Turning over a new leaf: ASU students use gardening as a self-care tool

Taking care of houseplants helps students deal with depression and anxiety

Whether it's through a collection of tiny succulents or one five-foot-tall fern, people are increasingly using caring for houseplants as a self-care technique to cope with depression and anxiety disorders — the most common mental illnesses in the U.S

ASU students are among those who have adopted roles as “plant parents,” bringing all kinds of greenery into dorms and apartments to relieve some of the tensions built up over the semester and give them a lush, living, growing source of self-care.

Linda Ruvalcaba, a Phoenix counselor and clinical manager, said gardening can be a practice in mindfulness, grounding one in the present moment instead of allowing one's mind to wander.

“When we’re dealing with depression and anxiety, we’re stuck in our heads,” she said. “We’re not right here, right now. And doing these kinds of activities helps bring you back to right here, right now, to the plant in front of you.”

Ruvalcaba said gardening embodies what she called “grounding techniques,” which are exercises that utilize the five senses as a way to stay focused on what is here and now, something people with anxiety and depression often struggle with.

Rebekah Winters, president of Cultivate Downtown and a senior studying nutrition, said giving students the opportunity to “de-stress” is a primary function of the gardening club.

“I want it to be something that they’re going to have fun doing and not going to have to think about school because I know school can be stressful,” she said.

Winters sent an email to all potential club members over the summer, asking them to explain why they wanted to join Cultivate Downtown.

“It was about 14 people and they all said to me, ‘I want to be part of Cultivate because I know I’m going to have a hard semester this semester, and I need something that’s going to be an outlet,’” she said.

Claire Duffrin, a sophomore studying psychology, said she uses her succulents to keep her from getting overwhelmed with school.

“I'm such a nerd – I love school, I love having good grades, I love all that stuff,” she said. “And having depression really put kind of a block on that because you can't really focus on what you want to do and what your goal is. So, I think that it's really helped me be able to have that foundation of waking up and being able to feel OK and carry on with my day.”

Coby Bruckner, co-owner of Pueblo, which boasts itself as "the only nursery in downtown Phoenix," said he believes plants are good self-care tools because they involve the act of caring for something.

“I think people want to have something to care about, and it’s something that benefits you in a different way than buying a book does,” he said. “It’s still a material object, but it’s going to grow, and it’s going to be something you can nurture and will respond to you … it’ll give you good air, (and) you’ll feel the energy off that. You’ll feel the calm around it.”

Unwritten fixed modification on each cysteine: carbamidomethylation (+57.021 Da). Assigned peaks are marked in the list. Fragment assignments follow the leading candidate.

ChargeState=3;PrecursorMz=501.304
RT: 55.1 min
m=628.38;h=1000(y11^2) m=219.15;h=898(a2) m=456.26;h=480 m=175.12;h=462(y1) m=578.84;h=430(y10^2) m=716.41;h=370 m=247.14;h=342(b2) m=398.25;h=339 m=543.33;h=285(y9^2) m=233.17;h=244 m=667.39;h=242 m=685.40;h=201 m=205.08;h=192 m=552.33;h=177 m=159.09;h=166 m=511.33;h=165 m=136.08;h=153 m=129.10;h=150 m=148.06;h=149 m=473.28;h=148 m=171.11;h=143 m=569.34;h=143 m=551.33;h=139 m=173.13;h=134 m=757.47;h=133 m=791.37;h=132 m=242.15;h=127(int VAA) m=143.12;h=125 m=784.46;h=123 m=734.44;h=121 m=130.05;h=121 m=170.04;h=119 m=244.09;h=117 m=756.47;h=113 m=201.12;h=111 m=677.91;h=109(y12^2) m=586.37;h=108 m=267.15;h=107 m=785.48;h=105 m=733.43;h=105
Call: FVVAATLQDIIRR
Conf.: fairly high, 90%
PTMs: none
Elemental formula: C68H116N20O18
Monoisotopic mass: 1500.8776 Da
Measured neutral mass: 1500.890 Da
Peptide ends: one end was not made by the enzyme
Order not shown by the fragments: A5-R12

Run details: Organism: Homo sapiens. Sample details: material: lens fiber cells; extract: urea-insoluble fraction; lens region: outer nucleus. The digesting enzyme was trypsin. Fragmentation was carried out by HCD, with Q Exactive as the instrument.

Research supports this, as a 2008 study found that elderly residents in assisted living facilities “showed a significant increase in mastery, self-rated health and self-rated happiness” after participating in indoor gardening classes and practicing basic houseplant care in their homes.

Similarly, a 2003-04 study focusing on the Wright Theory found that green is a color associated with balance and reassurance, adding that it “strikes the eye in such a way as to require no adjustment whatever and is, therefore, restful.” 

However, both Ruvalcaba and Winters said it is necessary people don't rely solely on any one practice, including gardening, to cope with mental illness.

“Gardening’s a great start to just bringing you into the moment, but there are other practices that I think would help go hand in hand with that,” Ruvalcaba said. “Maybe like meditation, therapy, connecting with friends over a cup of coffee — just be more mindful of the activities we’re engaged in.”

Bruckner believes that gardening holds benefits for all — including those not affected by mental illness.

“I think so many of our environments are very clouded right now — like our political environment, our natural environment — so I think just being able to focus on such a small scale (such) as this one plant in my house is very easy for people to understand and focus on,” he said. 

Small accomplishments, like caring for a plant, Bruckner said, can set someone up to feel more confident in tackling larger tasks. 

“If I get this one plant to (grow) a new leaf, then I’m doing something right and everything else will be okay, too," he said. "It’s a constant reminder that a new leaf is coming. I can take care of this and make this thing do well, so I’ll take care of myself, and I can take care of other people too.”


Reach the reporter at mrobbin9@asu.edu or follow @MelissaARobbins on Twitter.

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